In our knowledgeable opinion, if you have very fine dust in your work areas, don’t look to cartridge systems to keep the areas clean. At least get references from people who use a model before you buy – some cartridge systems do work well, but many more don’t. Some vacuum manufacturers’ models even require that you physically take the cartridge out, and clean it however you can!
You also need to be aware of “can velocity” in a vacuum. This refers to the upward flow of air through a filter cartridge. It should not exceed 125 fpm, or you may wonder how it works – until it doesn’t. If can velocity is too high for the unit, the filters will be easily clogged and they usually aren’t easy to clean, either.
It’s important for you to determine how much material storage will be feasible for you to handle. It all depends on the material your system will vacuum and store. If you are vacuuming steel shot at 375 pcf, then even small storage containers will need to be handled by someone using a machine. On the other hand, if your vacuum material is paper “fluff” at 5 pcf, you’ll want to ask about the best ways to compress that material.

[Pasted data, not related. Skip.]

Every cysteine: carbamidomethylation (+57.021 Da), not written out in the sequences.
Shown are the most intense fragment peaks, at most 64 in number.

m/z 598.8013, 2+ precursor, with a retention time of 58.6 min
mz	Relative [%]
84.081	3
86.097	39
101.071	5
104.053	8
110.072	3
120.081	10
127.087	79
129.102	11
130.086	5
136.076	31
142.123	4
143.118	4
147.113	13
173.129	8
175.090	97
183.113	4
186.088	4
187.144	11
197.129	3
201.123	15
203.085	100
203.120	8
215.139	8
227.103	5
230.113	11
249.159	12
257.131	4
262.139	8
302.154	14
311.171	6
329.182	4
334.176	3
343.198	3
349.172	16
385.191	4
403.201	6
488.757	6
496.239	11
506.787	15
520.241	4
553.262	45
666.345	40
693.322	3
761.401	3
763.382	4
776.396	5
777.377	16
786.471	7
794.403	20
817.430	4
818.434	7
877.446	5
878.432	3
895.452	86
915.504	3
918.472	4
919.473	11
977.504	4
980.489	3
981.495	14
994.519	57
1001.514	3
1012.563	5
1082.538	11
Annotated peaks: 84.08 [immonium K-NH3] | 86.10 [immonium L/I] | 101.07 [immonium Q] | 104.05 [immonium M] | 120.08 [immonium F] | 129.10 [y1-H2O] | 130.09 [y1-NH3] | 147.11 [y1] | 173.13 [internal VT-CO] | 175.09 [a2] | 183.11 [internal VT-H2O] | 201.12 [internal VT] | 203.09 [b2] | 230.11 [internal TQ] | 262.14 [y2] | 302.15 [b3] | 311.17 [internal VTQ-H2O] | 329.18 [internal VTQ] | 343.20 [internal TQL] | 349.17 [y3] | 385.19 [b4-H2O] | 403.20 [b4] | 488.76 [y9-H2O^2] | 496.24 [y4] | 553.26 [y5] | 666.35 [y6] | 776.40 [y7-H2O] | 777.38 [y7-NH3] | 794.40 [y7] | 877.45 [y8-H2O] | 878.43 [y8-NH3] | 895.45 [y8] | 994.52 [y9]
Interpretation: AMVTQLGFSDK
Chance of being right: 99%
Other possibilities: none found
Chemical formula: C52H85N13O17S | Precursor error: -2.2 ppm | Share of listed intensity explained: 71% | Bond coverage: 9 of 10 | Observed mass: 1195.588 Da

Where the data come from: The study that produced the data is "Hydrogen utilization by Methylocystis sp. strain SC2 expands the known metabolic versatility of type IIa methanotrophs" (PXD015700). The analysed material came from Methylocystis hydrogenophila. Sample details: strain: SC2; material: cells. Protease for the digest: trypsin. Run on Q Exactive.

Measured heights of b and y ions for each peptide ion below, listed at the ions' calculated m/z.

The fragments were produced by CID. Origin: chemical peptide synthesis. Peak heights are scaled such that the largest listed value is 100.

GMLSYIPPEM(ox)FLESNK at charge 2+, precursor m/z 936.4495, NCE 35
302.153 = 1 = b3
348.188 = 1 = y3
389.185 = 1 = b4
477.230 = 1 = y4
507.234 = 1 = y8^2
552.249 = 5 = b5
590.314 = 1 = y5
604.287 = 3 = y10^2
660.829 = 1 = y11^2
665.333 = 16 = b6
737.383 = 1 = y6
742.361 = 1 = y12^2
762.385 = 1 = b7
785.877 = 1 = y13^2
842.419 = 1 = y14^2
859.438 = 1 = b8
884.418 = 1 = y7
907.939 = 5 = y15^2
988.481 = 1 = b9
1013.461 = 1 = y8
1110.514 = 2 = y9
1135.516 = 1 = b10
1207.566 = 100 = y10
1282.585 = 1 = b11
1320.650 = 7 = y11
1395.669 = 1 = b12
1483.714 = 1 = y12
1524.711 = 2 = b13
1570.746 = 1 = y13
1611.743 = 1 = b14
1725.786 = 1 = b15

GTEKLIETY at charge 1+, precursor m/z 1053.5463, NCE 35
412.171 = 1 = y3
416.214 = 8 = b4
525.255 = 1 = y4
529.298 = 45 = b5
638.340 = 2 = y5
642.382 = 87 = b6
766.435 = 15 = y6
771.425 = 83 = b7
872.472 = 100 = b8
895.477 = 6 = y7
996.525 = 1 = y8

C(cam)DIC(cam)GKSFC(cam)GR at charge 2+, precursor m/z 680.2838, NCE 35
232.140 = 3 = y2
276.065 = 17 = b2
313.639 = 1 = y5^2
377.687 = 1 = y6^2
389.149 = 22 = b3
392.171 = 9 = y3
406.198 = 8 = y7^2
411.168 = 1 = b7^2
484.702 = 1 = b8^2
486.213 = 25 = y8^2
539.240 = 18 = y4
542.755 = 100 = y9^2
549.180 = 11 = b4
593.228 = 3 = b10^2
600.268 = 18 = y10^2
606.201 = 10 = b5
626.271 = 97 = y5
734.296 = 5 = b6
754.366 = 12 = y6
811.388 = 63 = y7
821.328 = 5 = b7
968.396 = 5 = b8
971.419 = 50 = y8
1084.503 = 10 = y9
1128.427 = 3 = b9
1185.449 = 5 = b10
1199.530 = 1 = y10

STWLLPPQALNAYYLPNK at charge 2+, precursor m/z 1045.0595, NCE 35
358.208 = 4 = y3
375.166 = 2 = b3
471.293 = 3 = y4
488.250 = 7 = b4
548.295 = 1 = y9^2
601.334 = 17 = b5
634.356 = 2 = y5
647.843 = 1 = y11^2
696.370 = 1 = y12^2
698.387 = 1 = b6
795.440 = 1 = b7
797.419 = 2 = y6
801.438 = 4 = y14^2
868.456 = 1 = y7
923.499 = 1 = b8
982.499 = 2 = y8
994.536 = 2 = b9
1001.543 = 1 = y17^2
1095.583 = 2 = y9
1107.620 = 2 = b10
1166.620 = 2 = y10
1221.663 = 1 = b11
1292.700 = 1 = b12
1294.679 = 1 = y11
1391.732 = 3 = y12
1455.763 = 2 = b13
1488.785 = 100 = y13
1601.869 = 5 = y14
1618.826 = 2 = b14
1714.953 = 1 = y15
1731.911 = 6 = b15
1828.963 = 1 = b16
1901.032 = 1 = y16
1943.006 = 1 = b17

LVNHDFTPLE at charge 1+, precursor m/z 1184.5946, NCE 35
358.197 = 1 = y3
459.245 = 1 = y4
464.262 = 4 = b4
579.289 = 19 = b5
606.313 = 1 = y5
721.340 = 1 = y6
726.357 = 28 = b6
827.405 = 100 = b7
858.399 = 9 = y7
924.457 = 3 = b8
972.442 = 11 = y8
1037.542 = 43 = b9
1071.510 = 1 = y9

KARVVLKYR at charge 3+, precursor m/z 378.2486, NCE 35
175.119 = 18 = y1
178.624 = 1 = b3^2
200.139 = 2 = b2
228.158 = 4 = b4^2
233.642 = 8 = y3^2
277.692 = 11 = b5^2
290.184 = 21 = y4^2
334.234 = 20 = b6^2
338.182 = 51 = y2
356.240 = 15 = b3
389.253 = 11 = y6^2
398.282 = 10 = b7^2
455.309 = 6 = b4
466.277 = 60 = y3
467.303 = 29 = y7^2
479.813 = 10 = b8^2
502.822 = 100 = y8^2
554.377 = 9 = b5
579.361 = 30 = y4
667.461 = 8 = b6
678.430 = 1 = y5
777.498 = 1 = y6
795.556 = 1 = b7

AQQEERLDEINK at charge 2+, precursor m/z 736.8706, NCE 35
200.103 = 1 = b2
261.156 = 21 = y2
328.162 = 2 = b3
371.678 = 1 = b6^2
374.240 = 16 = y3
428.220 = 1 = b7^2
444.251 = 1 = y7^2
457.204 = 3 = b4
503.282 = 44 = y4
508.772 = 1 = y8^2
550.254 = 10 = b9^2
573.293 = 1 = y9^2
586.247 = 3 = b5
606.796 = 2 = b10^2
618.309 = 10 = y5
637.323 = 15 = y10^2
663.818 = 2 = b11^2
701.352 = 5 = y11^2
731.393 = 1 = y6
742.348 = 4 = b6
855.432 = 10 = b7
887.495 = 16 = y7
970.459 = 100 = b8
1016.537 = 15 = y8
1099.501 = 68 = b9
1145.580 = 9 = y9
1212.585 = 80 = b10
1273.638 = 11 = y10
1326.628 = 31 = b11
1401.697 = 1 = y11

There are many equipment standards, and a variety of optional types of equipment to help you handle many different materials. Ask a few different manufacturers for any ideas they might have.
Portable machines, even by name, need to be easy to move. If you get a unit with larger wheels, they will help you push the unit over uneven floors, cables and mats. Systems with smaller wheels are harder to work with. Some models come equipped to be lifted by forklift or crane, so they can still be moved, even if they are larger in size.
The vacuum system you select should be easily handled in your working environment. Allow for any odd areas your plant layout may have. If you’ll need to move the unit in narrow aisles or through doors, or if you want yours to fit in an elevator, check the weight and dimensions of various units, before you buy.
You’ll also want to check the material gauge, and whether the unit is constructed in a way that gives it heavy duty usage. You’ll be sending your vacuum system out into your company’s war zone, so to speak, and you’ll want it to be built like a tank – but to handle better in tight quarters than most tanks could.